The Fed further noted that substitution of collateral during the term of the loan will be generally prohibited.
ADDITIONAL TALF 2020 TERMS
Collateral Valuation. Eligible pledged collateral will be valued and assigned a haircut based on sector, weighted average life and historical volatility of the subject ABS. The Fed has indicated that the haircut schedule will be published in the Detailed Terms and will be “roughly in line” with the haircut schedule used in Original TALF.
Loan Pricing and Fees. For eligible ABS with underlying credit exposures that are not government guaranteed, the interest rate will be 100 bps over the 2-year LIBOR swap rate for securities with a weighted average life under two years, or 100 bps over the 3-year LIBOR swap rate for securities with a weighted average life of two years or greater. The pricing for other eligible ABS will be included in the Detailed Terms. If necessary, the Fed has indicated that the pricing structure would be updated to account for the expected transition away from LIBOR. The TALF SPV will assess an administrative fee equal to 10 bps of the loan amount on the collateral settlement date.
Maturity and Prepayment; Non-Recourse. Each TALF 2020 loan will have a maturity of 3 years and be pre-payable in whole or in part at the borrower’s option. Loans will be made without recourse to the borrower, provided that the requirements of TALF 2020 are met.
A PAST SUCCESS REVIVED
As we await the release of Detailed Terms, it is instructive to reflect on the program upon which TALF 2020 will be based. Conceived in response to a deep and persistent recession that crippled credit markets and halted ABS issuance completely by October 2008, Original TALF sought to restore access to credit for U.S. households and small businesses and to stimulate economic activity by facilitating the issuance of ABS backed by specified types of consumer and small business loans and other eligible debt. Under Original TALF, the Fed (backed by the U.S. Treasury) made loans to eligible investors for the purpose of investing in eligible ABS. It is expected that TALF 2020 will be a substantial reboot of what ultimately proved to be a powerful and effective crisis-era tool.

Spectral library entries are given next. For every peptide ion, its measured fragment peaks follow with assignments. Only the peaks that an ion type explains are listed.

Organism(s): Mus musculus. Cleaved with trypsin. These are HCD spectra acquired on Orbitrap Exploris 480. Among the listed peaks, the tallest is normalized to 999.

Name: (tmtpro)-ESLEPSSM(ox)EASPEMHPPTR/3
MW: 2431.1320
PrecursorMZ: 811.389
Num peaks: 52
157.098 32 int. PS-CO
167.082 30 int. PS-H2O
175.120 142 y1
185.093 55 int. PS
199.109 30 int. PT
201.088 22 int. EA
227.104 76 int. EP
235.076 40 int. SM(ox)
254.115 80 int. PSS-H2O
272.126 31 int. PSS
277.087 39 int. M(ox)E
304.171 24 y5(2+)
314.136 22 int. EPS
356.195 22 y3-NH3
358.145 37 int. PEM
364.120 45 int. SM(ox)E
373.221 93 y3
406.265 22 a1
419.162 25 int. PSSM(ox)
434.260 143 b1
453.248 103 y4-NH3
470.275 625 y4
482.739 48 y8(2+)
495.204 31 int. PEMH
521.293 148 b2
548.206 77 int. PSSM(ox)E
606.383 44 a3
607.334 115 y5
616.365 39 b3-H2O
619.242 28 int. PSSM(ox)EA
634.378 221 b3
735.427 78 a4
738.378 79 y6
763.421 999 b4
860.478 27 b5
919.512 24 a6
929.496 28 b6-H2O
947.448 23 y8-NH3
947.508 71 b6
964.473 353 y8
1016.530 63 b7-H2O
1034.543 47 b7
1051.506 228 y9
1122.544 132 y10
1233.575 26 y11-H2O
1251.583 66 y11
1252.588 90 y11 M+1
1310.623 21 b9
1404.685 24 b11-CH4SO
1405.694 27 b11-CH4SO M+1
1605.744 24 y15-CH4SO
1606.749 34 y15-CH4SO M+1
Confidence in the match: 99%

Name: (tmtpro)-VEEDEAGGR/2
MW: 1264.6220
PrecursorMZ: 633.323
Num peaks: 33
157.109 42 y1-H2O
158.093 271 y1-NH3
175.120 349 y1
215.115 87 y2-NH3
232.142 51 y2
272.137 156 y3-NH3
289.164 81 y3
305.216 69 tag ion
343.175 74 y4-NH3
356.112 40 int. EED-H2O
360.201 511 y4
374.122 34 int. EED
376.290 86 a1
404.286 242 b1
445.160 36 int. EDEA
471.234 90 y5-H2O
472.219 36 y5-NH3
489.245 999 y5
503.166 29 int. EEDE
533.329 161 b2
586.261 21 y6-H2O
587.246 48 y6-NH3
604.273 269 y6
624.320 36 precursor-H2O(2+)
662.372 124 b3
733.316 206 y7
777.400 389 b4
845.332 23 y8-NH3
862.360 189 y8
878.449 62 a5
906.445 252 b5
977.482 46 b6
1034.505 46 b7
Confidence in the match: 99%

Original TALF, which commenced lending operations in March 2009 and authorized new loan extensions through March 2010 (June 2010 for loans backed by CMBS), has been widely lauded as an unqualified success. It effectively resuscitated the ABS new issue market, restoring soaring ABS spreads to historical levels and providing crucial liquidity to badly weakened sectors of the U.S. economy. It also generated $1.2 billion of interest income for U.S. taxpayers without incurring a single dollar of loss. All Original TALF loans were paid in full on or prior to their maturity dates, the final outstanding loan having been paid in full in October 2014.
TALF 2020 NEXT STEPS: ROOM FOR MODIFICATION?
While the Detailed Terms are expected to be primarily modeled after Original TALF, the Fed was careful to reserve the right to review and adjust such Detailed Terms (including program size, pricing, loan maturity, collateral haircuts, and asset and borrower eligibility requirements) “consistent with the policy objectives of the TALF.” More specifically, the Fed indicated an express willingness to consider adding other asset classes to TALF 2020 in the future.
The Fed’s statements would suggest an openness to entertaining requests by industry participants and trade associations for more expansive terms and conditions than those set forth in the TALF 2020 term sheet, which requests may include expanding eligible ABS collateral to include other popular asset classes (such as unsecured personal loans, commercial and residential mortgage loans, wireless device payment receivables, rental car receivables and transportation assets) and relaxing ABS ratings requirements.
Seward & Kissel will continue to monitor TALF 2020 and keep clients apprised of any material developments. If you would like additional information about this or any other matter, or wish to discuss TALF 2020 further, please feel free to contact Greg B. Cioffi firstname.lastname@example.org or Jeff Berman email@example.com.
1 See https://www.federalreserve.gov/newsevents/pressreleases/files/monetary20200323b3.pdf.
2 According to the Fed, the definitions of eligible underlying credit exposures will be included in the Detailed Terms and are expected to be broadly consistent with those of Original TALF.